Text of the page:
Radial force distribution changes associated with tangential force production in cylindrical grasping, and the importance of anatomical registration.
ABSTRACT Radial force (F(r)) distributions describe grip force coordination about a cylindrical object. Recent studies have employed only explicit F(r) tasks, and have not normalized for anatomical variance when considering F(r) distributions. The goals of the present study were (i) to explore F(r) during tangential force production tasks, and (ii) to examine the extent to which anatomical registration (i.e. spatial normalization of anatomically analogous structures) could improve signal detectability in F(r) data. Twelve subjects grasped a vertically oriented cylindrical handle (diameter=6 cm) and matched target upward tangential forces of 10, 20, and 30 N. F(r) data were measured using a flexible pressure mat with an angular resolution of 4.8°, and were registered using piecewise-linear interpolation between five manually identified points-of-interest. Results indicate that F(r) was primarily limited to three contact regions: the distal thumb, the distal fingers, and the fingers' metatacarpal heads, and that, while increases in tangential force caused significant increases in F(r) for these regions, they did not significantly affect the F(r) distribution across the hand. Registration was found to substantially reduce between-subject variability, as indicated by both accentuated F(r) trends, and amplification of the test statistic. These results imply that, while subjects focus F(r) primarily on three anatomical regions during cylindrical grasp, inter-subject anatomical differences introduce a variability that, if not corrected for via registration, may compromise one's ability to draw anatomically relevant conclusions from grasping force data.
- [show abstract] [hide abstract]
ABSTRACT: Gripping and push forces, also named coupling forces, have induced effects on the transmission of the vibration in the upper limb. The assessment of the vibration exposure with powered tools thus requires that these man/machine coupling parameters are controlled and monitored. To date, no reliable metrological systems enable their precise measurements. This study first investigated how much precision could be expected from the pressure mapping technique for the determination of coupling forces by means of numerical integration. Then a specific procedure was worked out and validated to instrument hand-held tools and measure the coupling forces with regard to the appropriate current standards. The proposed method was applied as a case study on an ordinary breaker and an anti-vibration breaker.Ergonomics 03/2008; 51(2):168-91. · 1.67 Impact Factor
Article: Multifinger prehension: an overview.[show abstract] [hide abstract]
ABSTRACT: The authors review the available experimental evidence on what people do when they grasp an object with several digits and then manipulate it. The article includes three parts, each addressing a specific aspect of multifinger prehension. In the first part, the authors discuss manipulation forces (i.e., the resultant force and moment of force exerted on the object) and the digits' contribution to such forces' production. The second part deals with internal forces defined as forces that cancel each other and do not disturb object equilibrium. The authors discuss the role of the internal forces in maintaining the object stability, with respect to such issues as slip prevention, tilt prevention, and resistance to perturbations. The third part is devoted to the motor control of prehension. It covers such topics as prehension synergies, chain effects, the principle of superposition, interfinger connection matrices and reconstruction of neural commands, mechanical advantage of the fingers, and the simultaneous digit adjustment to several mutually reinforcing or conflicting demands.Journal of Motor Behavior 10/2008; 40(5):446-76. · 1.04 Impact Factor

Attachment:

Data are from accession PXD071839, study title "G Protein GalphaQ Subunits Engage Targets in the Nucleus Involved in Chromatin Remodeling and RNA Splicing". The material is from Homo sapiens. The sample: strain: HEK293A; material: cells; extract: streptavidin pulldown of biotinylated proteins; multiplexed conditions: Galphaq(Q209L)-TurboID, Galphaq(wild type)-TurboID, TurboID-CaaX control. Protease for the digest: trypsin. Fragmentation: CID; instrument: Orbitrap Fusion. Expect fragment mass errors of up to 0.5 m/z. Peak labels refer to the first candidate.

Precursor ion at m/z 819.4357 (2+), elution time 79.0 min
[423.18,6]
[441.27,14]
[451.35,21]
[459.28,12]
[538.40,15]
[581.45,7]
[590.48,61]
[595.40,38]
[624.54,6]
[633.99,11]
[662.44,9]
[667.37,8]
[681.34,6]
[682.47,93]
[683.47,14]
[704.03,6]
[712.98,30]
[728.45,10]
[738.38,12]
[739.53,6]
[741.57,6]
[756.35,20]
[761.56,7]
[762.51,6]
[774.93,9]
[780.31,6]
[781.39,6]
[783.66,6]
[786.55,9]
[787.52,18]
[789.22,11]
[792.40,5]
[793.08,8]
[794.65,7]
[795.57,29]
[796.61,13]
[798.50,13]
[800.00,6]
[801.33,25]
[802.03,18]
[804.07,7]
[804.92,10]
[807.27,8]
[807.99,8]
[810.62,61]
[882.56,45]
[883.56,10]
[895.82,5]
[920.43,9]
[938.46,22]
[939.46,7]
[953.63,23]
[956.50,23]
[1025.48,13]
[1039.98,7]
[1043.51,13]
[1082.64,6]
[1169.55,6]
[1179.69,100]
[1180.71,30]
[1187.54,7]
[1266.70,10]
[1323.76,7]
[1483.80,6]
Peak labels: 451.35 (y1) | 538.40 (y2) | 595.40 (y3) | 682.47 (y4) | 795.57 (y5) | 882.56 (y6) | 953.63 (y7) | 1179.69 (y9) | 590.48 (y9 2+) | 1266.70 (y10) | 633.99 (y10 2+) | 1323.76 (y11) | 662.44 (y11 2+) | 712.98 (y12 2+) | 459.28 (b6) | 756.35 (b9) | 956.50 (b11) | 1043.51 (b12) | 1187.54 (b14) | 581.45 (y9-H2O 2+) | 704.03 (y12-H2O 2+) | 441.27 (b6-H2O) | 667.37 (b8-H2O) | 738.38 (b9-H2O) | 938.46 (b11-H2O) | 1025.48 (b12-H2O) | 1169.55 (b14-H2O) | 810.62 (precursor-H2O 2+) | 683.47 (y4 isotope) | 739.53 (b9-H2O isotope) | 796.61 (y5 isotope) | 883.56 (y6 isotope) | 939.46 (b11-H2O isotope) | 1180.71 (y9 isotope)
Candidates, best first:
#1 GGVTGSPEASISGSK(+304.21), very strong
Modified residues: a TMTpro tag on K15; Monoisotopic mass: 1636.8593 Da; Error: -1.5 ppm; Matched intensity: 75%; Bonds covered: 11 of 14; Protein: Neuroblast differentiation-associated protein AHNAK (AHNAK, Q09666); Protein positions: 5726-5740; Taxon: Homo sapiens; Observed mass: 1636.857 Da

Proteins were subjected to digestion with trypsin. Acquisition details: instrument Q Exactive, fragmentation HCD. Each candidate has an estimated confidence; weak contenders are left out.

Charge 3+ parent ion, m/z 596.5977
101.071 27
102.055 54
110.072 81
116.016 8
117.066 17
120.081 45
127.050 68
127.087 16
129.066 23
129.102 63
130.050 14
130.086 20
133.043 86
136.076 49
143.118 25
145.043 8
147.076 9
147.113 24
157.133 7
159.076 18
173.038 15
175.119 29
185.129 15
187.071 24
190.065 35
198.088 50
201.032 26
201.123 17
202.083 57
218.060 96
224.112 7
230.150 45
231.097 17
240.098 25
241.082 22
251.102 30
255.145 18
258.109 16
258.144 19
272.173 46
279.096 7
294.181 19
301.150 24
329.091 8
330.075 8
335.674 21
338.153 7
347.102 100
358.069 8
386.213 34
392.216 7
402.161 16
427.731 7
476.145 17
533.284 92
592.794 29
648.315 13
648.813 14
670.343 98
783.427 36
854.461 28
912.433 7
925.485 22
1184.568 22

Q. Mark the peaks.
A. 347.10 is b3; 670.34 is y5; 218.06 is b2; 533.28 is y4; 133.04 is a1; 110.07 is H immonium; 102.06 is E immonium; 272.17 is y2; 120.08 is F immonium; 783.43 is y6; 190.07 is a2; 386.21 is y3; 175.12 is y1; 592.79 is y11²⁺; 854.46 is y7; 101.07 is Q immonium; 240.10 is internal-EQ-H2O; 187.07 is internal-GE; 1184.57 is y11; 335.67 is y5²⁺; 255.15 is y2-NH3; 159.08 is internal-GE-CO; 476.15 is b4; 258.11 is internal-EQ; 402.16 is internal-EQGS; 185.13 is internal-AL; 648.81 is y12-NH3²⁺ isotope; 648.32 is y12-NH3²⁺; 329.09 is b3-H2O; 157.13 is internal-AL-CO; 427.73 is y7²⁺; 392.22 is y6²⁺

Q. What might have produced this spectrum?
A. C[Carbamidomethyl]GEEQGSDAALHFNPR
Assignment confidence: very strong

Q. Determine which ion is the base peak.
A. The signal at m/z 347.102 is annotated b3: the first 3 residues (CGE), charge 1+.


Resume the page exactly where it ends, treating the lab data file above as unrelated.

- [show abstract] [hide abstract]
ABSTRACT: Pheasant and O'Neill's torque model (1975) was modified to account for grip force distributions. The modified model suggests that skin friction produced by twisting an object in the direction of fingertips causes flexion of the distal phalanges and increases grip force and, thus, torque. Twelve subjects grasped a cylindrical object with diameters of 45.1, 57.8, and 83.2 mm in a power grip, and performed maximum torque exertions about the long axis of the handle in two directions: the direction the thumb points and the direction the fingertips point. Normal force on the fingertips increased with torque toward the fingertips, as predicted by the model. Consequently, torque toward the fingertips was 22% greater than torque toward the thumb. Measured torque and fingertip forces were compared with model predictions. Torque could be predicted well by the model. Measured fingertip force and thumb force were, on average, 27% less than the predicted values. Consistent with previous studies, grip force decreased as the handle diameter increased from 45.1 to 83.2 mm. This may be due not only to the muscle length-strength relationship, but also to major active force locations on the hand: grip force distributions suggest that a small handle allows fingertip force and thumb force to work together against the palm, resulting in a high reaction force on the palm, and, therefore, a high grip force. For a large handle, fingertip force and thumb force act against each other, resulting in little reaction force on the palm and, thus, a low grip force.Journal of Biomechanics 02/2007; 40(14):3236-43. · 2.72 Impact Factor
Radial force distribution changes associated with tangential force
production in cylindrical grasping, and the importance of